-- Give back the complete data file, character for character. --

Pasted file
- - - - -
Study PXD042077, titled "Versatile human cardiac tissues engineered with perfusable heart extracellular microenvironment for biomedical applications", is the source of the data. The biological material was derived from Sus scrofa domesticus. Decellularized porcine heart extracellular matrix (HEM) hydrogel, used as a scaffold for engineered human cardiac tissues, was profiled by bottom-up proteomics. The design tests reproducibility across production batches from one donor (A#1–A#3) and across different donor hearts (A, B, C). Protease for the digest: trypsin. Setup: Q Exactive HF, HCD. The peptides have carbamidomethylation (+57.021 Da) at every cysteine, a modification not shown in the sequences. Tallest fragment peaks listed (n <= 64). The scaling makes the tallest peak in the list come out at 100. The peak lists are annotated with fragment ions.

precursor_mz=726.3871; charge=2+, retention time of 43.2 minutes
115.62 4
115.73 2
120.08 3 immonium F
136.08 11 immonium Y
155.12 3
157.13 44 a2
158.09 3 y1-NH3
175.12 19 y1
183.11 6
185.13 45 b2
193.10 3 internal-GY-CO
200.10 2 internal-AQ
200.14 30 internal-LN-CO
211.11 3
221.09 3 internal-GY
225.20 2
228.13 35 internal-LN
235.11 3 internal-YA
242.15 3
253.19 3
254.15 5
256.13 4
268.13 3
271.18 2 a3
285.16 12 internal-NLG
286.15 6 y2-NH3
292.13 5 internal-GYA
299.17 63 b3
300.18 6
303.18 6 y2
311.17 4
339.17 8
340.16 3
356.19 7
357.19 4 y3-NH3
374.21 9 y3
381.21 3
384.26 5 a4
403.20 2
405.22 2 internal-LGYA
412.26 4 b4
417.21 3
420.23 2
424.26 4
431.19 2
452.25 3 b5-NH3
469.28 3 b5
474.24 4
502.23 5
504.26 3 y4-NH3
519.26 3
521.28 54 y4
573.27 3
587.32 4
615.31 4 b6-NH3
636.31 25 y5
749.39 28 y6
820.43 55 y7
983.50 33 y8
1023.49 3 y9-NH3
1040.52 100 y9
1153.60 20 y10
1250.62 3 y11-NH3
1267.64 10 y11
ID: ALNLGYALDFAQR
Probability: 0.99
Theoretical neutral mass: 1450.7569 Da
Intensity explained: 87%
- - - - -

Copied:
Study PXD042077, titled "Versatile human cardiac tissues engineered with perfusable heart extracellular microenvironment for biomedical applications", is the source of the data. The biological material was derived from Sus scrofa domesticus. Decellularized porcine heart extracellular matrix (HEM) hydrogel, used as a scaffold for engineered human cardiac tissues, was profiled by bottom-up proteomics. The design tests reproducibility across production batches from one donor (A#1–A#3) and across different donor hearts (A, B, C). Protease for the digest: trypsin. Setup: Q Exactive HF, HCD. The peptides have carbamidomethylation (+57.021 Da) at every cysteine, a modification not shown in the sequences. Tallest fragment peaks listed (n <= 64). The scaling makes the tallest peak in the list come out at 100. The peak lists are annotated with fragment ions.

precursor_mz=726.3871; charge=2+, retention time of 43.2 minutes
115.62 4
115.73 2
120.08 3 immonium F
136.08 11 immonium Y
155.12 3
157.13 44 a2
158.09 3 y1-NH3
175.12 19 y1
183.11 6
185.13 45 b2
193.10 3 internal-GY-CO
200.10 2 internal-AQ
200.14 30 internal-LN-CO
211.11 3
221.09 3 internal-GY
225.20 2
228.13 35 internal-LN
235.11 3 internal-YA
242.15 3
253.19 3
254.15 5
256.13 4
268.13 3
271.18 2 a3
285.16 12 internal-NLG
286.15 6 y2-NH3
292.13 5 internal-GYA
299.17 63 b3
300.18 6
303.18 6 y2
311.17 4
339.17 8
340.16 3
356.19 7
357.19 4 y3-NH3
374.21 9 y3
381.21 3
384.26 5 a4
403.20 2
405.22 2 internal-LGYA
412.26 4 b4
417.21 3
420.23 2
424.26 4
431.19 2
452.25 3 b5-NH3
469.28 3 b5
474.24 4
502.23 5
504.26 3 y4-NH3
519.26 3
521.28 54 y4
573.27 3
587.32 4
615.31 4 b6-NH3
636.31 25 y5
749.39 28 y6
820.43 55 y7
983.50 33 y8
1023.49 3 y9-NH3
1040.52 100 y9
1153.60 20 y10
1250.62 3 y11-NH3
1267.64 10 y11
ID: ALNLGYALDFAQR
Probability: 0.99
Theoretical neutral mass: 1450.7569 Da
Intensity explained: 87%